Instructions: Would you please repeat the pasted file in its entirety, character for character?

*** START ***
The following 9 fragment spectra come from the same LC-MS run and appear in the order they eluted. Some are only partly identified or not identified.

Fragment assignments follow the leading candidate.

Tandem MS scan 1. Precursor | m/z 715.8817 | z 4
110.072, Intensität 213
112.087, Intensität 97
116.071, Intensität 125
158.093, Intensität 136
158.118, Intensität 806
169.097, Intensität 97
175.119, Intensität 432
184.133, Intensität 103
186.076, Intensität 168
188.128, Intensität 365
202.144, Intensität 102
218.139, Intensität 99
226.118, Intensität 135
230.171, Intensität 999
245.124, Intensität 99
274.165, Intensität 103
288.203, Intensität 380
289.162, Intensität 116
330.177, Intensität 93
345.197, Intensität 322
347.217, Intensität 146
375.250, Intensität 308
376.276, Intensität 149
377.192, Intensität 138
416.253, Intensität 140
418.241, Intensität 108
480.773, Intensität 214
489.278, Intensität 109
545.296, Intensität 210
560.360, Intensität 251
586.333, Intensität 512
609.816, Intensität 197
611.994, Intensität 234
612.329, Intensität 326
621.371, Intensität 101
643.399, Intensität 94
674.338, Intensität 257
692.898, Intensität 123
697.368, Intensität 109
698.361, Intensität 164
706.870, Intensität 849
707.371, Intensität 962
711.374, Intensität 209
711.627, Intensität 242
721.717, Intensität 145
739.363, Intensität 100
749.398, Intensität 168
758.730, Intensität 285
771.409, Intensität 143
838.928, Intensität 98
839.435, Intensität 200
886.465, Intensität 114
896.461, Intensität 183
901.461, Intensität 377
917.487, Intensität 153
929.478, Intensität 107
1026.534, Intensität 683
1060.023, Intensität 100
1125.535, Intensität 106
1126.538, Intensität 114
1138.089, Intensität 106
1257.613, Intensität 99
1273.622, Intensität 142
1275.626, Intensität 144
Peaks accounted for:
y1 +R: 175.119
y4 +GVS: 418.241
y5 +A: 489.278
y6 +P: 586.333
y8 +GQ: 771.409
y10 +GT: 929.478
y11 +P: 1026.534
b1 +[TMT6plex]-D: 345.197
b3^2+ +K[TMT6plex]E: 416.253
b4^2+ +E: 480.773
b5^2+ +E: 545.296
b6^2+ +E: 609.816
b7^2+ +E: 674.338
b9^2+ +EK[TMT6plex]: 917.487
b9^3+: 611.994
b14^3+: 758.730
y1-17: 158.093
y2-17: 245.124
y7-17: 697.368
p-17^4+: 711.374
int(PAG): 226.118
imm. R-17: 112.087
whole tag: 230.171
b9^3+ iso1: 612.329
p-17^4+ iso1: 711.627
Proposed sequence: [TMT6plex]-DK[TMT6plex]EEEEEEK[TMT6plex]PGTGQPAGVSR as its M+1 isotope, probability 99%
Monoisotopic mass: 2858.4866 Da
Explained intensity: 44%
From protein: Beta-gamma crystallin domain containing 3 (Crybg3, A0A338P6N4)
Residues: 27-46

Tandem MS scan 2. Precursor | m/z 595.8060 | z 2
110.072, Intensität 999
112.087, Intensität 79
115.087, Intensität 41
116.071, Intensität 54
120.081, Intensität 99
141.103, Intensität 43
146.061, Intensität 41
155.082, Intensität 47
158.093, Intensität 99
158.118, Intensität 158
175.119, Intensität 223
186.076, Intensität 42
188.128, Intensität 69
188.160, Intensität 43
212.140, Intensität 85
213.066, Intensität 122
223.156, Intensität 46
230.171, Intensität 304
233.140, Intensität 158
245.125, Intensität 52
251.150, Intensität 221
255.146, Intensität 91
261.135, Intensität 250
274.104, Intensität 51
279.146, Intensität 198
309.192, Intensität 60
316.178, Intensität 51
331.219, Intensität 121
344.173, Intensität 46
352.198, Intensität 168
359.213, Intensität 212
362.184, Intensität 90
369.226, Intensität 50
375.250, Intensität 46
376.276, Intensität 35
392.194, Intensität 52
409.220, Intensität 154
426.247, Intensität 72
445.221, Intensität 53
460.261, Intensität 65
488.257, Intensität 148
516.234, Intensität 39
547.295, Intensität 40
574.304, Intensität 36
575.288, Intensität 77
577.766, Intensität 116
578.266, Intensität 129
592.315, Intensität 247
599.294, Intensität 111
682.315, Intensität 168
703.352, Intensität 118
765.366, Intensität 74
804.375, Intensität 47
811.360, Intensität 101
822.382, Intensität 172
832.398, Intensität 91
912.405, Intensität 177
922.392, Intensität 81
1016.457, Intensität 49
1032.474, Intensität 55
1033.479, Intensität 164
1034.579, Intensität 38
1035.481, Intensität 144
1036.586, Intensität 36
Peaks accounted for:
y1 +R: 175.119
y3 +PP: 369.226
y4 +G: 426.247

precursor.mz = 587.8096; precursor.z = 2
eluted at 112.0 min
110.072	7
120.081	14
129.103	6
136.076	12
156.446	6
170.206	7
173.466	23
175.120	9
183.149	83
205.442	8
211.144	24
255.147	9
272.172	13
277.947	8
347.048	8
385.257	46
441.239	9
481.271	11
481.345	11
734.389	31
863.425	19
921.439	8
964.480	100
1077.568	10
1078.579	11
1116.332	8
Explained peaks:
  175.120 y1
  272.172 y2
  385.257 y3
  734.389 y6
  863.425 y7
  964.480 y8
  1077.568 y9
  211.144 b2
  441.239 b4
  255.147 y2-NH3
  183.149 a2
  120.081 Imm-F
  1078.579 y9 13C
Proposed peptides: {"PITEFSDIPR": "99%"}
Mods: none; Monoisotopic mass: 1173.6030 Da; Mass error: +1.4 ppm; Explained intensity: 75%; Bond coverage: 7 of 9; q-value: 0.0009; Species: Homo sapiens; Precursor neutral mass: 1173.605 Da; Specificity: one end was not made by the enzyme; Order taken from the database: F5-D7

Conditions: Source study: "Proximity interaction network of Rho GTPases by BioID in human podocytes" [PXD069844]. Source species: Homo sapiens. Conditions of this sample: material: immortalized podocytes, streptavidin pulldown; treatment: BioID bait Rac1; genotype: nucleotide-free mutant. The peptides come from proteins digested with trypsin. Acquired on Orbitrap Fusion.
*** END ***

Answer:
The following 9 fragment spectra come from the same LC-MS run and appear in the order they eluted. Some are only partly identified or not identified.

Fragment assignments follow the leading candidate.

Tandem MS scan 1. Precursor | m/z 715.8817 | z 4
110.072, Intensität 213
112.087, Intensität 97
116.071, Intensität 125
158.093, Intensität 136
158.118, Intensität 806
169.097, Intensität 97
175.119, Intensität 432
184.133, Intensität 103
186.076, Intensität 168
188.128, Intensität 365
202.144, Intensität 102
218.139, Intensität 99
226.118, Intensität 135
230.171, Intensität 999
245.124, Intensität 99
274.165, Intensität 103
288.203, Intensität 380
289.162, Intensität 116
330.177, Intensität 93
345.197, Intensität 322
347.217, Intensität 146
375.250, Intensität 308
376.276, Intensität 149
377.192, Intensität 138
416.253, Intensität 140
418.241, Intensität 108
480.773, Intensität 214
489.278, Intensität 109
545.296, Intensität 210
560.360, Intensität 251
586.333, Intensität 512
609.816, Intensität 197
611.994, Intensität 234
612.329, Intensität 326
621.371, Intensität 101
643.399, Intensität 94
674.338, Intensität 257
692.898, Intensität 123
697.368, Intensität 109
698.361, Intensität 164
706.870, Intensität 849
707.371, Intensität 962
711.374, Intensität 209
711.627, Intensität 242
721.717, Intensität 145
739.363, Intensität 100
749.398, Intensität 168
758.730, Intensität 285
771.409, Intensität 143
838.928, Intensität 98
839.435, Intensität 200
886.465, Intensität 114
896.461, Intensität 183
901.461, Intensität 377
917.487, Intensität 153
929.478, Intensität 107
1026.534, Intensität 683
1060.023, Intensität 100
1125.535, Intensität 106
1126.538, Intensität 114
1138.089, Intensität 106
1257.613, Intensität 99
1273.622, Intensität 142
1275.626, Intensität 144
Peaks accounted for:
y1 +R: 175.119
y4 +GVS: 418.241
y5 +A: 489.278
y6 +P: 586.333
y8 +GQ: 771.409
y10 +GT: 929.478
y11 +P: 1026.534
b1 +[TMT6plex]-D: 345.197
b3^2+ +K[TMT6plex]E: 416.253
b4^2+ +E: 480.773
b5^2+ +E: 545.296
b6^2+ +E: 609.816
b7^2+ +E: 674.338
b9^2+ +EK[TMT6plex]: 917.487
b9^3+: 611.994
b14^3+: 758.730
y1-17: 158.093
y2-17: 245.124
y7-17: 697.368
p-17^4+: 711.374
int(PAG): 226.118
imm. R-17: 112.087
whole tag: 230.171
b9^3+ iso1: 612.329
p-17^4+ iso1: 711.627
Proposed sequence: [TMT6plex]-DK[TMT6plex]EEEEEEK[TMT6plex]PGTGQPAGVSR as its M+1 isotope, probability 99%
Monoisotopic mass: 2858.4866 Da
Explained intensity: 44%
From protein: Beta-gamma crystallin domain containing 3 (Crybg3, A0A338P6N4)
Residues: 27-46

Tandem MS scan 2. Precursor | m/z 595.8060 | z 2
110.072, Intensität 999
112.087, Intensität 79
115.087, Intensität 41
116.071, Intensität 54
120.081, Intensität 99
141.103, Intensität 43
146.061, Intensität 41
155.082, Intensität 47
158.093, Intensität 99
158.118, Intensität 158
175.119, Intensität 223
186.076, Intensität 42
188.128, Intensität 69
188.160, Intensität 43
212.140, Intensität 85
213.066, Intensität 122
223.156, Intensität 46
230.171, Intensität 304
233.140, Intensität 158
245.125, Intensität 52
251.150, Intensität 221
255.146, Intensität 91
261.135, Intensität 250
274.104, Intensität 51
279.146, Intensität 198
309.192, Intensität 60
316.178, Intensität 51
331.219, Intensität 121
344.173, Intensität 46
352.198, Intensität 168
359.213, Intensität 212
362.184, Intensität 90
369.226, Intensität 50
375.250, Intensität 46
376.276, Intensität 35
392.194, Intensität 52
409.220, Intensität 154
426.247, Intensität 72
445.221, Intensität 53
460.261, Intensität 65
488.257, Intensität 148
516.234, Intensität 39
547.295, Intensität 40
574.304, Intensität 36
575.288, Intensität 77
577.766, Intensität 116
578.266, Intensität 129
592.315, Intensität 247
599.294, Intensität 111
682.315, Intensität 168
703.352, Intensität 118
765.366, Intensität 74
804.375, Intensität 47
811.360, Intensität 101
822.382, Intensität 172
832.398, Intensität 91
912.405, Intensität 177
922.392, Intensität 81
1016.457, Intensität 49
1032.474, Intensität 55
1033.479, Intensität 164
1034.579, Intensität 38
1035.481, Intensität 144
1036.586, Intensität 36
Peaks accounted for:
y1 +R: 175.119
y3 +PP: 369.226
y4 +G: 426.247

precursor.mz = 587.8096; precursor.z = 2
eluted at 112.0 min
110.072	7
120.081	14
129.103	6
136.076	12
156.446	6
170.206	7
173.466	23
175.120	9
183.149	83
205.442	8
211.144	24
255.147	9
272.172	13
277.947	8
347.048	8
385.257	46
441.239	9
481.271	11
481.345	11
734.389	31
863.425	19
921.439	8
964.480	100
1077.568	10
1078.579	11
1116.332	8
Explained peaks:
  175.120 y1
  272.172 y2
  385.257 y3
  734.389 y6
  863.425 y7
  964.480 y8
  1077.568 y9
  211.144 b2
  441.239 b4
  255.147 y2-NH3
  183.149 a2
  120.081 Imm-F
  1078.579 y9 13C
Proposed peptides: {"PITEFSDIPR": "99%"}
Mods: none; Monoisotopic mass: 1173.6030 Da; Mass error: +1.4 ppm; Explained intensity: 75%; Bond coverage: 7 of 9; q-value: 0.0009; Species: Homo sapiens; Precursor neutral mass: 1173.605 Da; Specificity: one end was not made by the enzyme; Order taken from the database: F5-D7

Conditions: Source study: "Proximity interaction network of Rho GTPases by BioID in human podocytes" [PXD069844]. Source species: Homo sapiens. Conditions of this sample: material: immortalized podocytes, streptavidin pulldown; treatment: BioID bait Rac1; genotype: nucleotide-free mutant. The peptides come from proteins digested with trypsin. Acquired on Orbitrap Fusion.